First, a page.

The honor system is the best system

Or how we should learn to stop worrying about new forms of cheating and love the status quo

December 12, 2022
Jonathan Libov

New technology often stirs fears of cheating or stealing. Some examples:

Now consider this image:

Ski rack

These are skis put aside by skiers on a mountain while they're drinking hot chocolate in the chalet. Anyone, including that guy sitting in the Adirondack chair looking at his phone, could steal any of these skis. He could put a dozen pairs in his car and sell them in his car, or he could take just one and never have to rent again. But he doesn’t, because people generally don’t cheat.

Life presents us with opportunities to cheat all the time:

  • Bittorrent is still alive and well
  • You could just walk out of a restaurant or a taxi without tipping. Remember, Uber ratings happen before the tip is revealed.
  • You can steal someone else’s joke or media on social media and present it as your own
  • You can lie to would-be investors about the performance of your business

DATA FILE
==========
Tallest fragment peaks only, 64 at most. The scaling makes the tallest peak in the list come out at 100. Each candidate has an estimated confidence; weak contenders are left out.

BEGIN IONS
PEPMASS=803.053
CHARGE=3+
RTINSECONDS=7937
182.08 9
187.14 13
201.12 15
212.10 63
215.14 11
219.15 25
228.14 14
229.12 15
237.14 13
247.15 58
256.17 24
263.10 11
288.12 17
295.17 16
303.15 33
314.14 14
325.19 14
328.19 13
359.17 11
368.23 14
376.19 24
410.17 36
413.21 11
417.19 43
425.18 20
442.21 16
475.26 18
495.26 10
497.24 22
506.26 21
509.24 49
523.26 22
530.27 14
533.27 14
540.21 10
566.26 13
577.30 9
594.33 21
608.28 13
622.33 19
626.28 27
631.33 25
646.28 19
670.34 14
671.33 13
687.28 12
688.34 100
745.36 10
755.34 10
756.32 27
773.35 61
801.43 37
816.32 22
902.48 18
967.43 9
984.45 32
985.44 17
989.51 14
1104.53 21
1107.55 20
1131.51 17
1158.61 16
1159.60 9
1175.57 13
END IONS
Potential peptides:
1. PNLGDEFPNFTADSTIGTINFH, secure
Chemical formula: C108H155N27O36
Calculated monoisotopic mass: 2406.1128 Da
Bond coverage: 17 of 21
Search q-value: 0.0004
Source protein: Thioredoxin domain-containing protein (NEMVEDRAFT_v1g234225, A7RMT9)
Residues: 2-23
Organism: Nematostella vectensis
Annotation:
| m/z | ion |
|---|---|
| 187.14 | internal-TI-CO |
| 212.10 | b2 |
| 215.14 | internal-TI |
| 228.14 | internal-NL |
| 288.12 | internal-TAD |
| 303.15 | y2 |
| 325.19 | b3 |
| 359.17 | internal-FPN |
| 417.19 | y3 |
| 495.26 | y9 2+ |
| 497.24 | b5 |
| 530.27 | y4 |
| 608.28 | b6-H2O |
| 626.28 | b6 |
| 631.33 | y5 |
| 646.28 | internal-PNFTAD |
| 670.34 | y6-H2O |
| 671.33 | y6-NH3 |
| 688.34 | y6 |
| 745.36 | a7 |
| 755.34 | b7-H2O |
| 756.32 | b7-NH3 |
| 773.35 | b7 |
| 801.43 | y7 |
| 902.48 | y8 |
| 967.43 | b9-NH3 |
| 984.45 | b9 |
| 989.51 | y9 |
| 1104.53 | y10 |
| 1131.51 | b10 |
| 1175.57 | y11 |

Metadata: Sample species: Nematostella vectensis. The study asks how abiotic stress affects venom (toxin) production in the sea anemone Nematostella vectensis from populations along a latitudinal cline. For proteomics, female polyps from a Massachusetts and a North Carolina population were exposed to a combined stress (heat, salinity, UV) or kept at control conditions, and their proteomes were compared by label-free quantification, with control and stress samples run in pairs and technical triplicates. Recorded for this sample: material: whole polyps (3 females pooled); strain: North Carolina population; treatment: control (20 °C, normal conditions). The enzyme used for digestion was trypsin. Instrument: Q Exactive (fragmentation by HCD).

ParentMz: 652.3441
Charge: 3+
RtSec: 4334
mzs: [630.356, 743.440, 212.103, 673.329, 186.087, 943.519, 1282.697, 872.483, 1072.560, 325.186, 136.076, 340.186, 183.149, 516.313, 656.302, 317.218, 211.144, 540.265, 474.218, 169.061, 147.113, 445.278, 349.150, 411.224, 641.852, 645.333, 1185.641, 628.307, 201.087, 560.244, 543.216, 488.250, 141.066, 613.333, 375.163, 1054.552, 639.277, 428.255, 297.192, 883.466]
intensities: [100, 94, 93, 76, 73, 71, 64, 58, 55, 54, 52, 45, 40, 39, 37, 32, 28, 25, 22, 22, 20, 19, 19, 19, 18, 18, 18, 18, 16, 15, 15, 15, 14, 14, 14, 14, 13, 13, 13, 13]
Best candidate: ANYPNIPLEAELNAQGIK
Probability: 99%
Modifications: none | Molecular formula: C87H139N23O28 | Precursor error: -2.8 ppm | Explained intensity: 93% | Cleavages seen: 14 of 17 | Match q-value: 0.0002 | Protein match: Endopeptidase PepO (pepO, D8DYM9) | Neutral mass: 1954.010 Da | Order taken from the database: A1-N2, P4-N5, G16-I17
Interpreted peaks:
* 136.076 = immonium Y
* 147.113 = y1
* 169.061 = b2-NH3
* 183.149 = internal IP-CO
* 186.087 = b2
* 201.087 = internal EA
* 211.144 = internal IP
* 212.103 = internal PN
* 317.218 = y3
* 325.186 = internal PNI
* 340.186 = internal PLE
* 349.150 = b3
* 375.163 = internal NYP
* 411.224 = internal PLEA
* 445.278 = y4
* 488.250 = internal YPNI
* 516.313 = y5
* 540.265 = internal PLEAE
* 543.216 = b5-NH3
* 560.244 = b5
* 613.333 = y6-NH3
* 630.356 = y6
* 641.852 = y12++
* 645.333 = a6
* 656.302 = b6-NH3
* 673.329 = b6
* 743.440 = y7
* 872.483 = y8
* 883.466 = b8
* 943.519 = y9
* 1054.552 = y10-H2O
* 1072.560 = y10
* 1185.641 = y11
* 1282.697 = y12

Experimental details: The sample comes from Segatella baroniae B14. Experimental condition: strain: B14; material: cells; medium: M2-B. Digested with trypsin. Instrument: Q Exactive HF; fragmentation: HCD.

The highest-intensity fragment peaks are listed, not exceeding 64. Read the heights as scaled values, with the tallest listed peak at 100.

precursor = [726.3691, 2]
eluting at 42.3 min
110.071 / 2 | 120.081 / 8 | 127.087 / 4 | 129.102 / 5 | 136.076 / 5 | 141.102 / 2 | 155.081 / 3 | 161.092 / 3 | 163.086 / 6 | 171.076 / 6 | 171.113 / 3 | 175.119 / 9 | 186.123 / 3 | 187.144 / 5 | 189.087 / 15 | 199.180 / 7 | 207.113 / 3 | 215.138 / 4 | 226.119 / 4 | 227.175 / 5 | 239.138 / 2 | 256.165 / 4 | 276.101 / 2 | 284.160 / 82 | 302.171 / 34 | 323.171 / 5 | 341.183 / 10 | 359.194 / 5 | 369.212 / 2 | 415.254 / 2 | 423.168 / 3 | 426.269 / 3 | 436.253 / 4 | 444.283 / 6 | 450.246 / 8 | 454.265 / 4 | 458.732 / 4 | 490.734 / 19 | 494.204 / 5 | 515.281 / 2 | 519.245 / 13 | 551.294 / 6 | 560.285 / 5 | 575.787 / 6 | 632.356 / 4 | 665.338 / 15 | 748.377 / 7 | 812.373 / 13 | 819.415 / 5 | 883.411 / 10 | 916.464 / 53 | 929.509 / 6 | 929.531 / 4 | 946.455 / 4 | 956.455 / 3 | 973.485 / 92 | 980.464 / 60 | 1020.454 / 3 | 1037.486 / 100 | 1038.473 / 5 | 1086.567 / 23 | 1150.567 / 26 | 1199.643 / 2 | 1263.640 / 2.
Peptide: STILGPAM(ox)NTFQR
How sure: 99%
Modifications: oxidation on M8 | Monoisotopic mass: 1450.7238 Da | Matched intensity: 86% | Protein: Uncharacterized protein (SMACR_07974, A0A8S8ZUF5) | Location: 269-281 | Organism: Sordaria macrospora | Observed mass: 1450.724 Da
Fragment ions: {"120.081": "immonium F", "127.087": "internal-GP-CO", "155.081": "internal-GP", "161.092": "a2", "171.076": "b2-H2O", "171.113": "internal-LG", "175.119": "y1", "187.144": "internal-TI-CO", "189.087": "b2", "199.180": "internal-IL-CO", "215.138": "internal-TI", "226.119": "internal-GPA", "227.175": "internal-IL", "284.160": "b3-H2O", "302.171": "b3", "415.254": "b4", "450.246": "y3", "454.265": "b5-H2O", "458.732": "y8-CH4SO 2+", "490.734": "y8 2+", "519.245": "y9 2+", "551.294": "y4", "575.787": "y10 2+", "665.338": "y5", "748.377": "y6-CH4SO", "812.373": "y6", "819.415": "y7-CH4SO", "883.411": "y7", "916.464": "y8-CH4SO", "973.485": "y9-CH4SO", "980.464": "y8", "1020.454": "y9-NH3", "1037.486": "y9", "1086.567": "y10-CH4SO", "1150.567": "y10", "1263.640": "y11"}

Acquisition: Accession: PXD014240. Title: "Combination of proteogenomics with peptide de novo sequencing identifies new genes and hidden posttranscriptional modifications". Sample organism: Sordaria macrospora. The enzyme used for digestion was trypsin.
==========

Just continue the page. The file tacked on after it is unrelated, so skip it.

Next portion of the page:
Alex Danco on the curious infrequency of scams in Silicon Valley (namely, founders absconding with a few million dollars that they immediately, and legally, convert into a bonus):

I’ve long believed that the real mystery of Silicon Valley isn’t the outsider question, “How is Silicon Valley so wild and crazy”, but actually the insider question: “How is Silicon Valley so stable?” It’s built on speculative finance, it’s full of experiments whose outcome you can’t know for years, and it has to move fast enough and fluidly enough that (at early stage anyway) it effectively works on the honour system despite the FOMO environment. It’s so interesting how, in this environment, there aren’t any scams like this...I’ve long believed that the real mystery of Silicon Valley isn’t the outsider question, “How is Silicon Valley so wild and crazy”, but actually the insider question: “How is Silicon Valley so stable?”

Why is it that people don't cheat more often when it seems like they'd have something to gain and almost nothing to lose?

Why don’t people cheat more often?

Sure, there are people out there who, when faced with these opportunities to cheat, take the immoral path. Why don’t people cheat? Three reasons:

Fear of getting caught. This is why we have a justice system, and to be clear I’m not suggesting that if convenience stores or car dealerships switched to a “pay what you want” model that people would generally pay fair value. But from Bittorrenting to tipping or stealing social media there’s almost no method to even mete out punishment, and people still generally do the right thing. (Yes of course every Instagram meme account is just re-posting others' memes but I think everyone, blockchain-provenance maximalists aside, would agree we have a pretty well functioning meme economy).